Ben Stein's Diary

The Real Economic Problem

It goes far beyond the Federal Reserve’s purview.

By 6.10.14

I see that the high muckety-mucks of monetary and fiscal policy are in an uproar about Federal Reserve policy. Is there too much money being shoveled into the economy? Is there too little? If the Fed decides to reverse course and tighten money, what is the best means to do it? Interest rate rises? Reverse repurchase agreements with banks? (I won’t bore you with what those are. I’m not sure myself anyway.)

But as to me, I don’t see a lot of inflation except in luxury goods and groceries, and who needs groceries, so let’s not worry about that.

And I am not wildly concerned about unemployment. As far as I can tell, almost anyone with minimal skills and a willingness to pick up and move to North Dakota or Midland, Texas, can get a job. The real problem is an acute shortage of skilled, energetic workers except in very rare cases.

I am really not concerned with income inequality. I wish I could invent a web app and become a billionaire overnight and I am envious of those who can. But the truth that this economy is producing an abundance of billionaires does not worry me at all. The fact that there are a lot of rich people does not in any sense compel that there be a lot of poor people. One man starting a business, one woman inheriting a business, does not make anyone poor.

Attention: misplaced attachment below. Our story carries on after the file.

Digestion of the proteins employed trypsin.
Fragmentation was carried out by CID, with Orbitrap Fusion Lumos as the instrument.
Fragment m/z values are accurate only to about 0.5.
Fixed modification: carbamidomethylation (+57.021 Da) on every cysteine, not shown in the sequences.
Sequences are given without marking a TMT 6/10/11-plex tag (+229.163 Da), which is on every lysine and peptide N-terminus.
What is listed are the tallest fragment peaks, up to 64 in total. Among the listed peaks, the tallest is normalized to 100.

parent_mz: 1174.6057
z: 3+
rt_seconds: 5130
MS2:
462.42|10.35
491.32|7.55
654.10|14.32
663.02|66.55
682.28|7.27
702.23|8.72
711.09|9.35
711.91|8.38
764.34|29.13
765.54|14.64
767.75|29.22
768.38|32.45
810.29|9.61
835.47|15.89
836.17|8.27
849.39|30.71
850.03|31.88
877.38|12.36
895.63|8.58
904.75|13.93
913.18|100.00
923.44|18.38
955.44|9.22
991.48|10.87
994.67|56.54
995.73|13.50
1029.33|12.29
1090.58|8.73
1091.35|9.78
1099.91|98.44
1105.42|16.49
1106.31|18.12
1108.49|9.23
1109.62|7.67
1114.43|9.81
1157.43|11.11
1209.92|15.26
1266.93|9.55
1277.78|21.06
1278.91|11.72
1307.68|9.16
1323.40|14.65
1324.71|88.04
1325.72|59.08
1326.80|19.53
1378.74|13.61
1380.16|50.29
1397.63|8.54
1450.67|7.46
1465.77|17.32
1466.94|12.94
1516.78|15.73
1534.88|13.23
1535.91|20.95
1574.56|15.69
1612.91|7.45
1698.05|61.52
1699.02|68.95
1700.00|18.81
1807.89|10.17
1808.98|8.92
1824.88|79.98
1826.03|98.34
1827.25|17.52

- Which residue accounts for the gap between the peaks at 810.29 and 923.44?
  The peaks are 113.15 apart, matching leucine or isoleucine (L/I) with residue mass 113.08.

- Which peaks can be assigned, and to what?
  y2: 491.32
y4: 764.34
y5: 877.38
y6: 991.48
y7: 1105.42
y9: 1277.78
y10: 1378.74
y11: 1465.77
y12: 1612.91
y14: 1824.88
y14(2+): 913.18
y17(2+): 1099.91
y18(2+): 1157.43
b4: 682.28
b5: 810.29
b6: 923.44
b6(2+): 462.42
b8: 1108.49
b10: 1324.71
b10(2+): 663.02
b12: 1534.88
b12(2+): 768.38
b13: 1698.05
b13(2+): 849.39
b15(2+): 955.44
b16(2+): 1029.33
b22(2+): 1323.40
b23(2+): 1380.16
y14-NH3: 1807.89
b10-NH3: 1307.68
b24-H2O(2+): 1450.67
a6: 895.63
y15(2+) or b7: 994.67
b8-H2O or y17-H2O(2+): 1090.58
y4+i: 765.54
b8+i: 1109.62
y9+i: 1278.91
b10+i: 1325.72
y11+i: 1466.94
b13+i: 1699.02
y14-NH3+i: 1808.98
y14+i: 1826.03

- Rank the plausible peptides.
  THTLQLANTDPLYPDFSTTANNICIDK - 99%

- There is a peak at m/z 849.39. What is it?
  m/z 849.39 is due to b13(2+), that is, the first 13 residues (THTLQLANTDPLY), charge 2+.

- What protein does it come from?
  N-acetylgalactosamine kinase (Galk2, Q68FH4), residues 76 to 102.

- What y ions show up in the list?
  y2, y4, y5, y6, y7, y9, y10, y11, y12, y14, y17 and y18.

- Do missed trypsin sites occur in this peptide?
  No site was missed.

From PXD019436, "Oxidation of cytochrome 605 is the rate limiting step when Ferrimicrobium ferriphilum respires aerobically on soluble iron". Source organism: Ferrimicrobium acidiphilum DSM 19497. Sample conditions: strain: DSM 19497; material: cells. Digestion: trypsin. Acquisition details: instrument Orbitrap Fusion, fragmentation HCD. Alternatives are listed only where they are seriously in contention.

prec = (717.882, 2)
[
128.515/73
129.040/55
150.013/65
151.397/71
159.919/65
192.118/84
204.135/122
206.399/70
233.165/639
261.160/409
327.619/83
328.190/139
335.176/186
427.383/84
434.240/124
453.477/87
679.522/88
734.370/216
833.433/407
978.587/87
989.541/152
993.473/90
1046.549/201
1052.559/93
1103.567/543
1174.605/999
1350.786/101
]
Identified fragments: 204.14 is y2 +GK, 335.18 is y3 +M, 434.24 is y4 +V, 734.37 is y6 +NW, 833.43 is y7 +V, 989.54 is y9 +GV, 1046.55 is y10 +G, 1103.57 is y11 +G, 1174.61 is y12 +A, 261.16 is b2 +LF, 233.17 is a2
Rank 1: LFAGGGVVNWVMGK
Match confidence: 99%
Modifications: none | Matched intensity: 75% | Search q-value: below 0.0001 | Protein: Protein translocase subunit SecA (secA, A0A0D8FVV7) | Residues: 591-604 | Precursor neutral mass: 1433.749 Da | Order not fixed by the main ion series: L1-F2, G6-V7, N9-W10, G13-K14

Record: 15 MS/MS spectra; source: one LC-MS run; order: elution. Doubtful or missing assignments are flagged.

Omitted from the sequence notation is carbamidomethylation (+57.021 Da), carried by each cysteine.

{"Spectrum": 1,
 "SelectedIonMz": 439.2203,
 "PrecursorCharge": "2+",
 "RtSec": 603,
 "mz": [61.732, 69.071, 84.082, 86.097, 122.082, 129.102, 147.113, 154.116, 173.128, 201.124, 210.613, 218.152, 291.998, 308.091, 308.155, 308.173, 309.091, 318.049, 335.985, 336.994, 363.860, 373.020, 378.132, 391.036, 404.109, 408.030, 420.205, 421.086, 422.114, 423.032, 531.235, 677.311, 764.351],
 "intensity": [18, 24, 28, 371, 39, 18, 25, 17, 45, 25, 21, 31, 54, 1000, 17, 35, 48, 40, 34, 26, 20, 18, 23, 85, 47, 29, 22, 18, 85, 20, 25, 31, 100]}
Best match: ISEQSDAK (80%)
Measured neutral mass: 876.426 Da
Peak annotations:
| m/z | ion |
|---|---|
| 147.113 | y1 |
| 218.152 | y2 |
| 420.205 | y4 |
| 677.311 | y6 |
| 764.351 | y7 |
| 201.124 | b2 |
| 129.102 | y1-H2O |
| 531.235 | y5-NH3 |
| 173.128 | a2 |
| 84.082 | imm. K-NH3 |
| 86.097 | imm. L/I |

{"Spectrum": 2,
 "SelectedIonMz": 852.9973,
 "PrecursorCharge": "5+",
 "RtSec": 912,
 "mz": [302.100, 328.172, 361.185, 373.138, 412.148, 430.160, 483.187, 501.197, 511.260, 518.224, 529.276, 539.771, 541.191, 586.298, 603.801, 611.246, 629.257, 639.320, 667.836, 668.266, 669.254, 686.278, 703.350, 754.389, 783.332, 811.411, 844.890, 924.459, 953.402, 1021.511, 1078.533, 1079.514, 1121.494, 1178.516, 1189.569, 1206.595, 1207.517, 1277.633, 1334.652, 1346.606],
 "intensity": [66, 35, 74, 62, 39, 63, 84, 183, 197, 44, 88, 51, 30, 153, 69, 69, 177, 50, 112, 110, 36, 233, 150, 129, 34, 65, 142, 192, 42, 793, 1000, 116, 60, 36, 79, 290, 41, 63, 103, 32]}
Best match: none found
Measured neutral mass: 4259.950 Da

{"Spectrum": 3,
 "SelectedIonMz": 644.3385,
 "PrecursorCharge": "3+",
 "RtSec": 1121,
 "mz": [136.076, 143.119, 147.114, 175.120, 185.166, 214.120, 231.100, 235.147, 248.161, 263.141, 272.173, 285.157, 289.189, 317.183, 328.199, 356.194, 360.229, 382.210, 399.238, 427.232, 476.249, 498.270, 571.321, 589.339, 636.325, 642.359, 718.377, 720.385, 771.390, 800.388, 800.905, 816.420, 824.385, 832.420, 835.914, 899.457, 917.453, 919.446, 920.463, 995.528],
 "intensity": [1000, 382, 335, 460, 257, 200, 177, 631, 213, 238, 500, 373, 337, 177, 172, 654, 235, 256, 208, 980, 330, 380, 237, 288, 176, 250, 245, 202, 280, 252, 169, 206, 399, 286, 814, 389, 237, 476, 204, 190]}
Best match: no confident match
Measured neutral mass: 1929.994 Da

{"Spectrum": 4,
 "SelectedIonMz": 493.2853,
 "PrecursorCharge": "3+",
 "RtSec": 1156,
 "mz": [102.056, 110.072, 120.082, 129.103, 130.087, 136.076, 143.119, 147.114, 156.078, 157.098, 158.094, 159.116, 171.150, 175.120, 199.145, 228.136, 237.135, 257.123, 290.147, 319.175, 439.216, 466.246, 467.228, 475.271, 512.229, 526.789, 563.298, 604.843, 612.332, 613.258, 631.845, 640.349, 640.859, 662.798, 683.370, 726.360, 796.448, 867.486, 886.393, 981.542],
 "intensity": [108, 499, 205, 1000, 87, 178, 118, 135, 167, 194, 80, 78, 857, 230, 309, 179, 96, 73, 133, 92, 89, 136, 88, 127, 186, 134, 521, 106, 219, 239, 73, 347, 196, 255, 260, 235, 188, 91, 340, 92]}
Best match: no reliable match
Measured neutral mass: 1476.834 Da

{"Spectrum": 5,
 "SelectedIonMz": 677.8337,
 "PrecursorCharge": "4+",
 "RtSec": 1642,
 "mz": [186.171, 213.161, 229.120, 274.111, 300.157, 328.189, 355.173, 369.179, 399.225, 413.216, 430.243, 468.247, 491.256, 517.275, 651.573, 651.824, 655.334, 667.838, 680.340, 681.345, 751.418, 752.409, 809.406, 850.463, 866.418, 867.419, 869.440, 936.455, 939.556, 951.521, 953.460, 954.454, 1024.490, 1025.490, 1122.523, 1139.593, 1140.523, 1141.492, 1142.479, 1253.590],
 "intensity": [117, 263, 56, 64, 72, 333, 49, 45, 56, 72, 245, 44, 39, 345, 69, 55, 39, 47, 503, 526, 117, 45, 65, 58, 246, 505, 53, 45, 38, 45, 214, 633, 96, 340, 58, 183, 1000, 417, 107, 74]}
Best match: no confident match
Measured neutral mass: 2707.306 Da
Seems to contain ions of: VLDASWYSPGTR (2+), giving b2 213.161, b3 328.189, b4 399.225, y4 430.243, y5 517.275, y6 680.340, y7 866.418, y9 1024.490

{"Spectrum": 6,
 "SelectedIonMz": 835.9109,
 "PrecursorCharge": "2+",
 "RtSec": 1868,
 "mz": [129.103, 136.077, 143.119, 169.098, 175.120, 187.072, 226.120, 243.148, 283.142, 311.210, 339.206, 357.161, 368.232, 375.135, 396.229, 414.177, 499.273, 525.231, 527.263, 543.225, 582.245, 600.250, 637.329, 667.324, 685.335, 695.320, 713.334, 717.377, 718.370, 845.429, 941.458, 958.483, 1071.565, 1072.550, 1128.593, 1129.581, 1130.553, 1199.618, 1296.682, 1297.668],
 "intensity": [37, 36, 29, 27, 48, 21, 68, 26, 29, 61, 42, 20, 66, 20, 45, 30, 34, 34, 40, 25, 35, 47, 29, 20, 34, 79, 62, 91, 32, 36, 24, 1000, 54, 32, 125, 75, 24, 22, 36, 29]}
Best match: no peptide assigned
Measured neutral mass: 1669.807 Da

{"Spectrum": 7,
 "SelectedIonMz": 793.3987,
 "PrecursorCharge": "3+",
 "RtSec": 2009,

I am extremely concerned about the wicked envy that endless talk about income inequality creates. People are not created equal in ability and willpower. Some will be rich and some will be poor. Far worse results come from the state trying to enforce equality than from naturally occurring inequality. The phrase “equality” sounds great, but it leads to the guillotine. 

What worries me even more, and what I do not know what to do about, is the poor child living in a miserable dwelling with a single mother who is high all of the time, a father he has never known, grandparents who work two shifts. These kids do not go hungry because of food stamps. They are not homeless because of other assistance. But they are living in endless fear of gang bullets. They live in an atmosphere where they do not learn and are bullied and teased if they do try to learn. They grow up with horribly warped ideas about violence and about how to treat women. And, of course, when they leave school, they do not work. Then they create more like them.

What can the Federal Reserve do about them? What can tax policy do about them? What can anything do about them? I frankly don’t know, but they truly are equal in the eyes of God to me or to Warren Buffett and their miserable lives shame them and shame us. These people and their terrifying lives are the real economic problem.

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About the Author

Ben Stein is a writer, actor, economist, and lawyer living in Beverly Hills and Malibu. He writes "Ben Stein's Diary" for every issue of The American Spectator.